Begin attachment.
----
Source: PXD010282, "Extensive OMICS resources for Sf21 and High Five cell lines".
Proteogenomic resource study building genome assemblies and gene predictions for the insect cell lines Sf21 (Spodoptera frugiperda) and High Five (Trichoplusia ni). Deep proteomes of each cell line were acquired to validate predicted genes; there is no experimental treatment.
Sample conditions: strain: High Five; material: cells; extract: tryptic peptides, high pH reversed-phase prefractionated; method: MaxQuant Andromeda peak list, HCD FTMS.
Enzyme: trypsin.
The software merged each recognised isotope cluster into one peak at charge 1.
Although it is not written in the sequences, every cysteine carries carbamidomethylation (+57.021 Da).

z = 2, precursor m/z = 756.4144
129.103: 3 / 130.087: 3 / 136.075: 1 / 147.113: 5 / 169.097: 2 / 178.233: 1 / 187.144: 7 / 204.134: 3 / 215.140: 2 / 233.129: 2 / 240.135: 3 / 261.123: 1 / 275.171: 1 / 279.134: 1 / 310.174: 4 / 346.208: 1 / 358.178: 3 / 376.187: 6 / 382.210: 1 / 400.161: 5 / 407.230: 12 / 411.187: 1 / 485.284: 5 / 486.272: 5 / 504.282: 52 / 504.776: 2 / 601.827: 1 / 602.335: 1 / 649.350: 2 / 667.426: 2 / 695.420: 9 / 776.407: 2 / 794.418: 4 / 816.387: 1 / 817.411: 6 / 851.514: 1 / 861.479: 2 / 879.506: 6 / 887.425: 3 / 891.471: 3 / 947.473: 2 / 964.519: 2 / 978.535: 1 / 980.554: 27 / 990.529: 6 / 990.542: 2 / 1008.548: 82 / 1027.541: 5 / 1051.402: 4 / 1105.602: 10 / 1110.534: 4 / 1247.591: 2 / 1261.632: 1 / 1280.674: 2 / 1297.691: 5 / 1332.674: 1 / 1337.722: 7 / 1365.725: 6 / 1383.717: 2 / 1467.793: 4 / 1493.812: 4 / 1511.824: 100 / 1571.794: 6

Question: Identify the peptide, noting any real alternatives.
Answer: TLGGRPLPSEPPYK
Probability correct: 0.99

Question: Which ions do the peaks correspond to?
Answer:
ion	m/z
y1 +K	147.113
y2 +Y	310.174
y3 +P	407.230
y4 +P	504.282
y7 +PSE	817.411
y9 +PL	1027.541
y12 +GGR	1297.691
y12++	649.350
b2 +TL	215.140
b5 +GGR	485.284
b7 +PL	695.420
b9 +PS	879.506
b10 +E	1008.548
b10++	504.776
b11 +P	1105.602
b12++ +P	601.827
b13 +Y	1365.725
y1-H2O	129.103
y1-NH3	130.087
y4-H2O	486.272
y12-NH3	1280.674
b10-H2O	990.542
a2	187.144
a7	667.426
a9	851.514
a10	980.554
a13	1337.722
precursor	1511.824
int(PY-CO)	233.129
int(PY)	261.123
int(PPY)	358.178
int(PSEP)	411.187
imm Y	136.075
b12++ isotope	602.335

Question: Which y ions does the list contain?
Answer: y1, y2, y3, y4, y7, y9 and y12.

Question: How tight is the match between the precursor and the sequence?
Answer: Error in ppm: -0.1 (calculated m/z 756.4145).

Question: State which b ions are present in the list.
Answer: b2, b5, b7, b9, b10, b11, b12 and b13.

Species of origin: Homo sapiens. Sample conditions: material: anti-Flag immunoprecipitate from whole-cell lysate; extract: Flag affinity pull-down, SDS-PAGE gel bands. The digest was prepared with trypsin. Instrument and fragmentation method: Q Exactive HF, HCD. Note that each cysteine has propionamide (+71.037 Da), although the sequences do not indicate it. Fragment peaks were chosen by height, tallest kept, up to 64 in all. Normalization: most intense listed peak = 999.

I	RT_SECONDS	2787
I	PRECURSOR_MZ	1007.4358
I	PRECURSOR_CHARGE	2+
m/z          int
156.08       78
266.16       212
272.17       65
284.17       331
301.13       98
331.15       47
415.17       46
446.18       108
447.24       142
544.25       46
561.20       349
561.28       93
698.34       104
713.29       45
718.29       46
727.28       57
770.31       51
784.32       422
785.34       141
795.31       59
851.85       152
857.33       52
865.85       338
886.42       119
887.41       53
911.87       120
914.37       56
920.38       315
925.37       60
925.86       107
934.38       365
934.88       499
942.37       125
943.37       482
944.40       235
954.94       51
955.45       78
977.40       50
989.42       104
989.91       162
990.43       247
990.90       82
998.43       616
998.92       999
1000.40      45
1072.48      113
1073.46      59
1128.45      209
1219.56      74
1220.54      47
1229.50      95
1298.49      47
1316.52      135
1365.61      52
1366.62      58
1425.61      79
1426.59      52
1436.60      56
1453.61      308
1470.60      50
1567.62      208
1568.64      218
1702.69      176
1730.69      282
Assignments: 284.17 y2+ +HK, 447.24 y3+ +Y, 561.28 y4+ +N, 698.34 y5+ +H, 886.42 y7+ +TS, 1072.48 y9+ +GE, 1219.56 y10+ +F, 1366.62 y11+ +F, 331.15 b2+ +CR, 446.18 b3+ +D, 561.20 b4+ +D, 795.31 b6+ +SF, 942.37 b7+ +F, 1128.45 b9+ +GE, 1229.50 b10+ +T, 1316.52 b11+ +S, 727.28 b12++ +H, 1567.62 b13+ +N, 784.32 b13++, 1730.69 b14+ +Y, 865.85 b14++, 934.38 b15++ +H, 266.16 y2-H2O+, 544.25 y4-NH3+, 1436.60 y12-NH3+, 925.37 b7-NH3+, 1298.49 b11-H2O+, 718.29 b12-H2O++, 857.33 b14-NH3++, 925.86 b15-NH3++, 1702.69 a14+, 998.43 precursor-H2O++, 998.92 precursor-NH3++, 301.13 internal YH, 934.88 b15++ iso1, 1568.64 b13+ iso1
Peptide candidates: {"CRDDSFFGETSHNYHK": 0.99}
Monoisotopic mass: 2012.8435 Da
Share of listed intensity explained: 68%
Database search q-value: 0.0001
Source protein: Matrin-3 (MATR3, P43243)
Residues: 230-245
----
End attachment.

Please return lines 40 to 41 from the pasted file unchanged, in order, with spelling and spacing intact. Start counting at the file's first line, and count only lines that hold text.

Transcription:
a10	980.554
a13	1337.722